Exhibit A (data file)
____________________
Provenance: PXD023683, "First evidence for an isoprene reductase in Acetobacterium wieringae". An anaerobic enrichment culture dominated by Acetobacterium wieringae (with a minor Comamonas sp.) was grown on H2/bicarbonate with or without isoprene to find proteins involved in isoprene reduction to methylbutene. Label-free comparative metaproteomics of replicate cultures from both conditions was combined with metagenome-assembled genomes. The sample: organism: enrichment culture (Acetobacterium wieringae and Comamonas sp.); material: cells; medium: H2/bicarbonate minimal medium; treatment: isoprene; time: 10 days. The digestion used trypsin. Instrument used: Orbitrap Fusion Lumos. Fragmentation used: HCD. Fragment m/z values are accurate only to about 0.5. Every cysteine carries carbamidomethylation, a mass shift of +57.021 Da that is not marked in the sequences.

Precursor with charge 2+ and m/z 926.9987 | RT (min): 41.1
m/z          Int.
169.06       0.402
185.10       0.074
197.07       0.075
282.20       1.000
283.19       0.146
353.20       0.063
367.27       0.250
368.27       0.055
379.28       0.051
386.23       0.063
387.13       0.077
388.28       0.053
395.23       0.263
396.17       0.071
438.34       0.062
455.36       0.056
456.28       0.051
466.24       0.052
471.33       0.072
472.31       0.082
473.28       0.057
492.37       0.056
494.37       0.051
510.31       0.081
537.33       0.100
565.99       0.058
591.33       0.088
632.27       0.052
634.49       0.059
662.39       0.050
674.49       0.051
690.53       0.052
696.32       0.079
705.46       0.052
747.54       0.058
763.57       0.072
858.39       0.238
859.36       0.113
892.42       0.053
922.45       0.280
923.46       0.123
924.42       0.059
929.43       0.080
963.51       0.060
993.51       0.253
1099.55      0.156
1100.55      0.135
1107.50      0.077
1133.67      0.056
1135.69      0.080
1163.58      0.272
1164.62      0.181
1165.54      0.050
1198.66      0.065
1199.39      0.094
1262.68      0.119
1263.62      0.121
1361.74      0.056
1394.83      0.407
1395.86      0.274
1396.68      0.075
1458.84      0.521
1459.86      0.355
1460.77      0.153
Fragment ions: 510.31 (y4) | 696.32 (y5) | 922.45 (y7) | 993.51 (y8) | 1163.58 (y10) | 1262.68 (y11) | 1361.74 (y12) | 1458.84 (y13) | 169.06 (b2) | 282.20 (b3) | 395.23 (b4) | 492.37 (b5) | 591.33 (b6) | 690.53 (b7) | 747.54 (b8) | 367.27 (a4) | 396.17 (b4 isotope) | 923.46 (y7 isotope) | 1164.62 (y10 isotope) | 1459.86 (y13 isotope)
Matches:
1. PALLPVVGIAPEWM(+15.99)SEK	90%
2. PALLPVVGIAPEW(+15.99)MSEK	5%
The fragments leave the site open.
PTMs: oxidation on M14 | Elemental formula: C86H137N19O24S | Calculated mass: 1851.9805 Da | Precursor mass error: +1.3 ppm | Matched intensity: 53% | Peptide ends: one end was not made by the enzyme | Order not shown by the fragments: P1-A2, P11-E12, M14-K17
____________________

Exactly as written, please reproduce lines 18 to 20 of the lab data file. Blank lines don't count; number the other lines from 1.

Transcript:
438.34       0.062
455.36       0.056
456.28       0.051